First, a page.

Don’t Kill Your Volunteer Army
The average person will assume that water simply moves downwards. But, in fact, if water is applied to soil at a single point, it defies the law of gravity and moves sideways just as fast as it goes down. The result – it soaks into the soil in a spherical pattern.
Of course, rain normally falls all over the soil surface rather than on a single point, so a horizontal “front” of water will generally soak in.
However, differences in soil texture – a subsoil hardpan or even just a change from fine to coarse, for instance – produce a barrier effect to water penetration. When water encounters this change, its rate of penetration slows considerably, and, in reverse, later rise of water to supply roots will also be slowed.
The role of porous matter, such as plant residue, in absorbing water can also be important under some conditions. Organic matter (a mixture of dead, decomposed humus and the living soil organisms) that has been thoroughly incorporated into the upper layers of the soil or is partly exposed to the surface acts as a wick to increase water penetration. A compact sloughed-under mass or organics matter will also act as a barrier.
Indeed, organic matter is of crucial importance in soil – it has been described as the “constitution” of soil.
The “humus” component of organic matter is a structureless material formed through the decomposition of mostly plant residues and manures. It’s a complex chemical mixture that includes proteins, lignin (originally part of plant-cell walls), fats, carbohydrates and organic acids.
Its colloidal nature gives it great ability to hold nutrients, which leads to a number of beneficial qualities:
It stores essential plant nutrients – 95% of the nitrogen, 60% of the phosphorus, and 98% of the sulphur available to plants.
It helps make some nutrients more soluble and available to plants. It stores nutrients and releases them when plants need them most. Acids in humus also dissolve soil minerals slowly and release nutrients.
It contains substances that stimulate plant growth and improve both crop quality and resistance to pests and diseases.
Its spongy nature allows it to absorb and hold large quantities of water.
It contributes to good soil structure (tilth) by helping make the soil crumbly and porous. It also reduces wind and water erosion, and makes soil easier to work.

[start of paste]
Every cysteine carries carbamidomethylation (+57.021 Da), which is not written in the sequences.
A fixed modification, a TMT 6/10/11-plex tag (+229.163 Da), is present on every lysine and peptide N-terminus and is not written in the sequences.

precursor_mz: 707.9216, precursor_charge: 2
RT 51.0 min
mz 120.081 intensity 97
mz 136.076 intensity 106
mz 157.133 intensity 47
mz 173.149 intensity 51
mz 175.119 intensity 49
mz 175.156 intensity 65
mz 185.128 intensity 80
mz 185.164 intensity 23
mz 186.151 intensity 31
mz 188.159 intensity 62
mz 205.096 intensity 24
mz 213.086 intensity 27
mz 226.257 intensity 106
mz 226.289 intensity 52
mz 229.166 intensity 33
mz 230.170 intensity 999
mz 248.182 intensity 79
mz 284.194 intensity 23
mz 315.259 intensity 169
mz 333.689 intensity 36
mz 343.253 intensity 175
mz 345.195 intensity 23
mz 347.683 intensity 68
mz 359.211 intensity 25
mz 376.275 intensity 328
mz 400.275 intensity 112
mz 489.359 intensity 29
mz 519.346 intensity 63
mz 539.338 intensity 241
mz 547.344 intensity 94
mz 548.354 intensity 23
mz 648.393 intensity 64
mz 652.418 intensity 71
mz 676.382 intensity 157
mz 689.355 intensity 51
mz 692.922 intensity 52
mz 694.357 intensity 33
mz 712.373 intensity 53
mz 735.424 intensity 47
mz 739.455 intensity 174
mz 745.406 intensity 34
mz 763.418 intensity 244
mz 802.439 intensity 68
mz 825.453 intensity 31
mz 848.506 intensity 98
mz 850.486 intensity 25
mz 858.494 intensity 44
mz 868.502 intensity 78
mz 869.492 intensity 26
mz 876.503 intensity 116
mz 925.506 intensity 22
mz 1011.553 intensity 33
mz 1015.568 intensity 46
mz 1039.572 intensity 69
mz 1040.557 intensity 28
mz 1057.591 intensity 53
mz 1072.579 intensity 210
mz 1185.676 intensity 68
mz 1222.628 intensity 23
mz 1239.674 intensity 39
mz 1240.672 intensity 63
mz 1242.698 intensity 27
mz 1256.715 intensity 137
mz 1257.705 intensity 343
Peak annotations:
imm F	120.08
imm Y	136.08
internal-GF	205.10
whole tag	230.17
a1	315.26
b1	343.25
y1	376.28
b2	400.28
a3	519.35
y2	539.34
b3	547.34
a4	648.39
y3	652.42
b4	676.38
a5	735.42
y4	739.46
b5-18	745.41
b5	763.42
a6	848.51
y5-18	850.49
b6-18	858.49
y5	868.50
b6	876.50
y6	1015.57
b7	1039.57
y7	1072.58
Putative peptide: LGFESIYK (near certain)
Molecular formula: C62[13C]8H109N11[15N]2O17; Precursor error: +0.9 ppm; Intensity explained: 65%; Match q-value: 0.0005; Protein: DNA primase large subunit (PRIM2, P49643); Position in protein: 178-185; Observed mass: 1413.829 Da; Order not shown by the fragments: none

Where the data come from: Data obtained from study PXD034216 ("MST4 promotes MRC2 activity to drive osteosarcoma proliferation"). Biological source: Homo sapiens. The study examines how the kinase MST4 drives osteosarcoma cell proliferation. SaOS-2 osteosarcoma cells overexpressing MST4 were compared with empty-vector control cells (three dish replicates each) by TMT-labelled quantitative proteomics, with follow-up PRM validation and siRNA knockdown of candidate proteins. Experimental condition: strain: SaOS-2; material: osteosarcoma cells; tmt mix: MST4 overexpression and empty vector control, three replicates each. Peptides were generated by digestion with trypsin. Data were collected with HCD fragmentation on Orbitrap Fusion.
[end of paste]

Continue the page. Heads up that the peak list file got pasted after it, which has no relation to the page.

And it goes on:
It acts as a protective buffer to plants against high salt levels, toxic chemicals and drastic changes in pH.
It’s a source of food for beneficial soil organisms, especially during fresh organic matter’s pre-humus form.
Now to the living part of the soil.
Fertile soil teems with a variety of plant and animal life, most of it microscopic and therefore little known and little appreciated by most people. But these life-forms – which include bacteria, actinomycetes, fungi, algae, protozoa, nematodes, worms and insects – are a valuable “work force” that performs a multitude of chemical transformations as well as many other services.
Bacteria, actinomycetes and fungi are the most important:
Bacteria are single-celled organisms that can live in conditions with or without oxygen, but usually not in very acid soils. Soil bacteria help decompose organic matter to form humus, convert inorganic chemicals into useful plant nutrients, break down manmade toxic chemicals (herbicides and pesticides), and trap nitrogen from the air for later use by plants.
Actinomycetes are thread-like organisms, somewhere between bacteria and fungi, that require aerobic, neutral or slightly alkaline soils. They help produce humus.
Fungi, or moulds, are thread-like, mainly aerobic, and able to tolerate fairly acid conditions. Many of them help produce humus, and one particular group is especially because it lives inside plant roots helping absorb nutrients (especially phosphorus and nitrogen), secrete growth-promoting hormones and protect roots from disease.
Soil organisms “tie up” nutrients from minerals and organic matter temporarily in their bodies and counteract the loss of soils nutrients through leaching into groundwater. When the organisms die, the nutrients become available to plants, which are fed slowly over the growing season.
Soil organisms, along with humus, produce the “glue” – a sticky carbohydrate – that holds soil particles together and forms a loose, crumbly, porous soil.
Humus and soil life work together as a team to perform these valuable services – and, best of all, they work for nothing if given the chance. So why would anyone want to dump toxic materials on the land that will kill or inhibit this volunteer army?